Keeping a fresh, current, and relevant menu is more art than science. You need to consider seasonality, up-and-coming trends, specifics of the market you’re in, and the guests you’re serving — not to mention the appropriate cadence for changes.
For Cameron Mitchell Restaurants, a group that operates brands such as Ocean Prime, The Avenue, and The Pearl, the process is even more complex because they have restaurants from coast to coast. A guest visiting Ocean Prime should feel like they’re having a consistent experience whether they’re dining in the Beverly Hills location or the Indianapolis one, although the markets behave completely differently.
“Some concepts we change twice a year, in the spring and the fall, and others we change more for local reasons, or just to freshen up,” says Ryan Valentine, Director of Beverage for Cameron Mitchell Restaurants. “Everything is specific to each concept. For a concept to resonate with a guest it has to feel like it fits together — whether it’s more seasonal or more local.”
Ryan partners with Andrea Hoover, CMR’s Beverage Operations Manager, to develop new cocktails and beverage menus for all of the group’s many, varied concepts across the country. Here are some of their tips for building (and evolving) menus that work.
Play to your team’s strengths. The process for developing new cocktails depends on the concept, Ryan says. Sometimes Andrea will come up with ideas on her own, and other times she’ll collaborate with local bar teams to tinker with recipes. The success of that partnership really depends on the bartenders: are they passionate about the creative side of cocktails, or are they more focused on the guest experience? If it’s the former, give them a chance to weigh in.
Create a consistent experience within a brand. Ryan looks at each of the group’s concepts as a distinct brand. For Ocean Prime, for example, “whether you’re in Washington D.C. or Denver you should see some of the same items,” he says. They keep a core list of items on the menu at all times.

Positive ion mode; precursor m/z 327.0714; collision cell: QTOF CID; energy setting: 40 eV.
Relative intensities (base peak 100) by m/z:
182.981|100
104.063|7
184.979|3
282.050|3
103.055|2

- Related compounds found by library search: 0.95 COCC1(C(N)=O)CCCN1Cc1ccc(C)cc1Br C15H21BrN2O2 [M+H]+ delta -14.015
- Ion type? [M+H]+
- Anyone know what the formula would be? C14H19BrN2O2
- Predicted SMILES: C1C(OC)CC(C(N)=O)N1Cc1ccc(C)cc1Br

Listen to your locals. That said, the same flavors aren’t equally popular everywhere. In Dallas, Ryan says, tequila sells very well, so for that market his team will incorporate more tequila cocktails. “You want your brand to be in place, but it’s not one-size-fits-all everywhere — you have to customize your brand within the market to react to what’s unique, interesting, and vital to the people who live there.”
Match your glassware to your brand. In addition to creating unique cocktail menus for each concept, CMR is thoughtful about the way drinks are served. Ryan describes drinks at The Guild House as “spa-like,” with handblown glasses. At The Avenue, cocktails are presented in coups and etched martini glasses reminiscent of the 1920s.
Consider East vs. West Coast. Many beverage trends tend to start in New York, says Ryan — that’s where he first saw Amaro gain popularity, then sherry. It’s also where bitters exploded years ago, and where egg-white drinks caught on. On the flip side, the west coast is more driven by a culinary philosophy, inspired by fresh ingredients and produce. “It’s fun to watch those entry points,” says Ryan. The same is similar with wine: on the east coast consumers drink more European wines (Sancerre, Chablis) and French and Italian sell especially well, but further west, consumers are more focused on California wines. (Denver is the one exception; the city’s diners consume a lot of international wines.)
Stay ahead of the curve. Reviewing sales is just one way CMR measures success, but the art of what they’re trying to accomplish is much larger, says Ryan. “The whole country is different, and trends hit at different times. We want to bring something that’s great and interesting to a market, but not way too early and certainly not late. We want to be just a head of the curve.” For example, he introduced a margarita with smoky scotch at the first Ocean Prime, and almost every guest sent it back. “People weren’t ready for the smokiness.” Nine years later, of course, mezcal is everywhere. It’s all about hitting the right trends at the right time.
Research, travel, and never stop learning. That’s the only way to stay abreast of trends, Ryan says, and it’s also why the group introduced Andrea’s position a while back. She’s devoted to reading about new developments, traveling to different markets, attending seminars, and seeing what’s hot — and what’s going to be hot — in different places. “If we didn’t have her we’d be falling behind.”
Focus attention and effort on your bar. Whatever your approach, that’s Ryan’s #1 tip for other operators — because if you don’t, guests are going to notice. “We’re in an arena now where there’s so much access to information about breweries, wineries, distilleries, and that sparks guests’ interest,” he says. “It takes hard work to have great cocktails, interesting wines, and an interesting coffee program, but you have to execute at a certain level to be successful. It’s not a good time to be asleep behind the bar.”
Photos courtesy of Cameron Mitchell Restaurants.